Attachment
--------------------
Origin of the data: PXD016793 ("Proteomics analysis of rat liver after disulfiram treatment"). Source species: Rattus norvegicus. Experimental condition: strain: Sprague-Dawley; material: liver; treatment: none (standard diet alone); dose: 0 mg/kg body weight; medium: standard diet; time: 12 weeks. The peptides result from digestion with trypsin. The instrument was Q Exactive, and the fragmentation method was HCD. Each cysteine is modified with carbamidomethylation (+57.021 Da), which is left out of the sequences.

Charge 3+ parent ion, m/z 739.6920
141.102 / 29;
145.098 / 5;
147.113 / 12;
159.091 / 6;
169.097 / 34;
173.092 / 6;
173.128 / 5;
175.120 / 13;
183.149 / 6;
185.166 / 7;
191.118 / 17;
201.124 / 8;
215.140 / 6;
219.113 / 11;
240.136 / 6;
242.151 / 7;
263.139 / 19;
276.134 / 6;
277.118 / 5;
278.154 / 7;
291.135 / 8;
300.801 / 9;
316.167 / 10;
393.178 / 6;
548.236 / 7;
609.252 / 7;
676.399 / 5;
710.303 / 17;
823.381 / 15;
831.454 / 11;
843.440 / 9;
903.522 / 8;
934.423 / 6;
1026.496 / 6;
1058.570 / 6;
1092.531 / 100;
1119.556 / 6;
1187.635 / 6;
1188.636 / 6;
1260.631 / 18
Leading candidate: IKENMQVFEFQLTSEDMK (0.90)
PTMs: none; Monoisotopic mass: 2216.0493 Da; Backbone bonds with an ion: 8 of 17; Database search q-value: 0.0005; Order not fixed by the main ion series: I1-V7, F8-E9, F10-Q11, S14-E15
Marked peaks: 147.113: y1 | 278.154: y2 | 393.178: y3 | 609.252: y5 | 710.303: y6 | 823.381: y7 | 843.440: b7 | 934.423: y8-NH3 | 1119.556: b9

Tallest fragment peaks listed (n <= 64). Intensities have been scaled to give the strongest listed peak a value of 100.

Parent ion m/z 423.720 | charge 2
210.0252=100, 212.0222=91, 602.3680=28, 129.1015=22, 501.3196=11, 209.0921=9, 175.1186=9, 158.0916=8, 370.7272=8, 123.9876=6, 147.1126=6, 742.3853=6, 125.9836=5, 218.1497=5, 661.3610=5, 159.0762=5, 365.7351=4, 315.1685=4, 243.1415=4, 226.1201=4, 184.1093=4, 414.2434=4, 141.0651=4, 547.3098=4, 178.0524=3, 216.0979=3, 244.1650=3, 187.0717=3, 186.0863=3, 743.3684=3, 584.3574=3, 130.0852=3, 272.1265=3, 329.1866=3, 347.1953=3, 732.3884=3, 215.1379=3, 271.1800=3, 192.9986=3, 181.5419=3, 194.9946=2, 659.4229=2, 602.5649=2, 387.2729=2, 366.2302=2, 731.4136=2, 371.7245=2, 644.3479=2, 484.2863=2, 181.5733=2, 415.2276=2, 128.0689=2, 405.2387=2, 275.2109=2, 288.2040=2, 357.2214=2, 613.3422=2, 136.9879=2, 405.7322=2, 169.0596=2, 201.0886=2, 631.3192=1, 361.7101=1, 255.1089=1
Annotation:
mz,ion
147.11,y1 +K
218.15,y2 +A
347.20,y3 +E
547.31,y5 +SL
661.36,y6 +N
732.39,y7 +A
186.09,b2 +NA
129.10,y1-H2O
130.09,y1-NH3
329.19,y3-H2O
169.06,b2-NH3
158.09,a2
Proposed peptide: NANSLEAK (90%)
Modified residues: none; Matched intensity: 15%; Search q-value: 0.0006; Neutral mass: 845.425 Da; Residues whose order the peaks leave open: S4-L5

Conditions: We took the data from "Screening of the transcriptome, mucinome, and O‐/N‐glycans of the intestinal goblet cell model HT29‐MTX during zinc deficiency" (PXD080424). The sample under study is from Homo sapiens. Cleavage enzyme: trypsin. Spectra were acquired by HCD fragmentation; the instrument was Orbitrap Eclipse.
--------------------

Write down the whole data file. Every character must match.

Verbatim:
Origin of the data: PXD016793 ("Proteomics analysis of rat liver after disulfiram treatment"). Source species: Rattus norvegicus. Experimental condition: strain: Sprague-Dawley; material: liver; treatment: none (standard diet alone); dose: 0 mg/kg body weight; medium: standard diet; time: 12 weeks. The peptides result from digestion with trypsin. The instrument was Q Exactive, and the fragmentation method was HCD. Each cysteine is modified with carbamidomethylation (+57.021 Da), which is left out of the sequences.

Charge 3+ parent ion, m/z 739.6920
141.102 / 29;
145.098 / 5;
147.113 / 12;
159.091 / 6;
169.097 / 34;
173.092 / 6;
173.128 / 5;
175.120 / 13;
183.149 / 6;
185.166 / 7;
191.118 / 17;
201.124 / 8;
215.140 / 6;
219.113 / 11;
240.136 / 6;
242.151 / 7;
263.139 / 19;
276.134 / 6;
277.118 / 5;
278.154 / 7;
291.135 / 8;
300.801 / 9;
316.167 / 10;
393.178 / 6;
548.236 / 7;
609.252 / 7;
676.399 / 5;
710.303 / 17;
823.381 / 15;
831.454 / 11;
843.440 / 9;
903.522 / 8;
934.423 / 6;
1026.496 / 6;
1058.570 / 6;
1092.531 / 100;
1119.556 / 6;
1187.635 / 6;
1188.636 / 6;
1260.631 / 18
Leading candidate: IKENMQVFEFQLTSEDMK (0.90)
PTMs: none; Monoisotopic mass: 2216.0493 Da; Backbone bonds with an ion: 8 of 17; Database search q-value: 0.0005; Order not fixed by the main ion series: I1-V7, F8-E9, F10-Q11, S14-E15
Marked peaks: 147.113: y1 | 278.154: y2 | 393.178: y3 | 609.252: y5 | 710.303: y6 | 823.381: y7 | 843.440: b7 | 934.423: y8-NH3 | 1119.556: b9

Tallest fragment peaks listed (n <= 64). Intensities have been scaled to give the strongest listed peak a value of 100.

Parent ion m/z 423.720 | charge 2
210.0252=100, 212.0222=91, 602.3680=28, 129.1015=22, 501.3196=11, 209.0921=9, 175.1186=9, 158.0916=8, 370.7272=8, 123.9876=6, 147.1126=6, 742.3853=6, 125.9836=5, 218.1497=5, 661.3610=5, 159.0762=5, 365.7351=4, 315.1685=4, 243.1415=4, 226.1201=4, 184.1093=4, 414.2434=4, 141.0651=4, 547.3098=4, 178.0524=3, 216.0979=3, 244.1650=3, 187.0717=3, 186.0863=3, 743.3684=3, 584.3574=3, 130.0852=3, 272.1265=3, 329.1866=3, 347.1953=3, 732.3884=3, 215.1379=3, 271.1800=3, 192.9986=3, 181.5419=3, 194.9946=2, 659.4229=2, 602.5649=2, 387.2729=2, 366.2302=2, 731.4136=2, 371.7245=2, 644.3479=2, 484.2863=2, 181.5733=2, 415.2276=2, 128.0689=2, 405.2387=2, 275.2109=2, 288.2040=2, 357.2214=2, 613.3422=2, 136.9879=2, 405.7322=2, 169.0596=2, 201.0886=2, 631.3192=1, 361.7101=1, 255.1089=1
Annotation:
mz,ion
147.11,y1 +K
218.15,y2 +A
347.20,y3 +E
547.31,y5 +SL
661.36,y6 +N
732.39,y7 +A
186.09,b2 +NA
129.10,y1-H2O
130.09,y1-NH3
329.19,y3-H2O
169.06,b2-NH3
158.09,a2
Proposed peptide: NANSLEAK (90%)
Modified residues: none; Matched intensity: 15%; Search q-value: 0.0006; Neutral mass: 845.425 Da; Residues whose order the peaks leave open: S4-L5

Conditions: We took the data from "Screening of the transcriptome, mucinome, and O‐/N‐glycans of the intestinal goblet cell model HT29‐MTX during zinc deficiency" (PXD080424). The sample under study is from Homo sapiens. Cleavage enzyme: trypsin. Spectra were acquired by HCD fragmentation; the instrument was Orbitrap Eclipse.